It’s one of our favorite ongoing debates: What makes a movie overrated versus underrated? Until now, this has largely been a subjective debate, but Benjamin Moore -- a PhD student in Computational Biology at Edinburgh University – has attempted to find the answer using the witchcraft that is math. You can see the fruits of his labor in the chart below.
Moore’s study involved taking 1,200 films ranked at aggregate site Rotten Tomatoes and graphing the critical and audience scores. He then examined where the breaks in opinion were the strongest and crunched some data to get the most overrated and underrated movies according to RT.
I'm sure it was way more complicated than that, but I only took one college course in statistics – and promptly forgot 95% of it (like I'd been zapped with the Neuralyzer in a Men in Black movie) as soon as I handed in my final exam.
Even if you aren’t a doctoral math student, you can still glean some interesting (and potentially disappointing) information from Moore’s work. What’s fascinating is that for all the grief critics take, critical and popular opinion overlap a whole lot (that “p=0.71” is the Pearson Coefficient, which we're not even going to try to explain – read about it here if you’re interested).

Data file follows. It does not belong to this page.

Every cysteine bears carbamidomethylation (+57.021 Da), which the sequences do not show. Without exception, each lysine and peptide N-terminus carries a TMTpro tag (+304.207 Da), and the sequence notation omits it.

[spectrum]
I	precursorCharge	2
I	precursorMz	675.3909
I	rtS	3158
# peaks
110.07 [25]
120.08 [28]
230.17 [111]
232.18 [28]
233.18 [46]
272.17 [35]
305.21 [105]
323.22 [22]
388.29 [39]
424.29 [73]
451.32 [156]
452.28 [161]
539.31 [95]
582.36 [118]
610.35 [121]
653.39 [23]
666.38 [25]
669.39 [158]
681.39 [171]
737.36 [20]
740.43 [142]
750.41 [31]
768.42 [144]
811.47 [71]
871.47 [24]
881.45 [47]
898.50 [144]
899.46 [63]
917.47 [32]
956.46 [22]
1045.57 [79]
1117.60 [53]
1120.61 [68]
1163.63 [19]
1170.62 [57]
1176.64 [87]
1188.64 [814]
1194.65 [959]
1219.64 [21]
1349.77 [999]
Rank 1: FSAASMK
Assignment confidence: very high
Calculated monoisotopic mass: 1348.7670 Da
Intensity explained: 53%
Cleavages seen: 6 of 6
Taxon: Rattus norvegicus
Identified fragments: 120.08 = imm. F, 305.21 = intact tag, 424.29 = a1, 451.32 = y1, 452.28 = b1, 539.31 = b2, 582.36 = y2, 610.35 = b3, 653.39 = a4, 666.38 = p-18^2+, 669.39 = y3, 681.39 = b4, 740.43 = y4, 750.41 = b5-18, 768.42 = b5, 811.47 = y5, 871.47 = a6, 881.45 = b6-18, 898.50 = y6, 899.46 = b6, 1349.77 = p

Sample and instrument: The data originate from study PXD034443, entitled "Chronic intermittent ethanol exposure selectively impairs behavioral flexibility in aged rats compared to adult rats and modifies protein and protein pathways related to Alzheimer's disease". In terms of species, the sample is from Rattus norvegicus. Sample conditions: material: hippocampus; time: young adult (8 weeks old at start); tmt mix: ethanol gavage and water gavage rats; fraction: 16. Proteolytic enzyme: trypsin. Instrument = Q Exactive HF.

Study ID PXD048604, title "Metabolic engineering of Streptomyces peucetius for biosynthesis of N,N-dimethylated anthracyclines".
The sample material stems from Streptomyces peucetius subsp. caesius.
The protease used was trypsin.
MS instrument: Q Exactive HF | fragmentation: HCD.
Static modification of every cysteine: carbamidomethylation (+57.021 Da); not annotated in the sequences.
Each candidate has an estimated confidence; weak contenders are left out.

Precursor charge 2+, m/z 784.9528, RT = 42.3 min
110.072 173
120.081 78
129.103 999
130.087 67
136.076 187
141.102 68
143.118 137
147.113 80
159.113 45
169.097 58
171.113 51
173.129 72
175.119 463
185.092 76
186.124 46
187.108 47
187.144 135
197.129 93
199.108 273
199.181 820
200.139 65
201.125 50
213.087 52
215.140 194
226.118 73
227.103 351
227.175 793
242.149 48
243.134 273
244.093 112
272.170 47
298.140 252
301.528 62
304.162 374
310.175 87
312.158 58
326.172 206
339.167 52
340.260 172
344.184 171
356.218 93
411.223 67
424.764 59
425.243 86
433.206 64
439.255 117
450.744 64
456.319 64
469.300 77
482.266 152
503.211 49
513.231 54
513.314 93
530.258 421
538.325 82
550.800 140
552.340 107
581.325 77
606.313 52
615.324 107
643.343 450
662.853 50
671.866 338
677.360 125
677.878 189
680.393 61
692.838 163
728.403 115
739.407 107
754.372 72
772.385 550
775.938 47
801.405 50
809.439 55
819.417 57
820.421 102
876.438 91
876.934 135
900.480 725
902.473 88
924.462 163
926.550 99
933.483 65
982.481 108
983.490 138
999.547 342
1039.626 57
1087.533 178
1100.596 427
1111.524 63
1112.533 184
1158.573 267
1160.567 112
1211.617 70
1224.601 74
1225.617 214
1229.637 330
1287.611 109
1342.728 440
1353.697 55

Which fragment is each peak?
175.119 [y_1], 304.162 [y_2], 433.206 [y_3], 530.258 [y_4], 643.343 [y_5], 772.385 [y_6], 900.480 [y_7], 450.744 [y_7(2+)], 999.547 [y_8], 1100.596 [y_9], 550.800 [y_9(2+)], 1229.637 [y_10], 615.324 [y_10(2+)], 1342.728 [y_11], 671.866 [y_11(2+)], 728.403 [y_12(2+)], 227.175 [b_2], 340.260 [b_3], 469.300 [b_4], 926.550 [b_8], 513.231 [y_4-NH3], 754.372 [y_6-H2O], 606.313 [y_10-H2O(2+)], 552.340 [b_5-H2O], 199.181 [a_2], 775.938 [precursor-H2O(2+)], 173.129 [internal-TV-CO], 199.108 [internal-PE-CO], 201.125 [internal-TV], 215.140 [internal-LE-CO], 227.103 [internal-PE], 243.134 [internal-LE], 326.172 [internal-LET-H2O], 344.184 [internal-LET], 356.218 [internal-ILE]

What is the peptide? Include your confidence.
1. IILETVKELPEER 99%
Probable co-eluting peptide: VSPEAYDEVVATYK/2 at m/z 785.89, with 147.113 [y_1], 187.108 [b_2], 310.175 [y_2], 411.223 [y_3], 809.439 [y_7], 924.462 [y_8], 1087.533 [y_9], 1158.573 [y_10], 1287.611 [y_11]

What’s sort of dubious to us is the fact that according to this chart, movies like Grandma’s Boy, Step Up and Diary of a Mad Black Woman are underrated. Granted, there’s a difference between “underrated” and “good," but these aren’t the titles that tend to spring to mind when the classic “underrated movie” debate pops up on a daily basis.
The same applies to the overrated category, where titles like the first two Spy Kids movies and Stuart Little 2 appear. Of course, this is more a sample of how critics and general audiences’ tastes align than a true commentary on the quality of said films. This just means critics liked Spy Kids a whole lot more than audiences. Based on the overrated portion of the chart, critics seem to really like kid movies.
While the data is certainly interesting, I somehow doubt that Moore’s chart will actually end the classic overrated/underrated debate. Check out an even larger interactive version of the chart (featuring a whopping 2,600 films) here.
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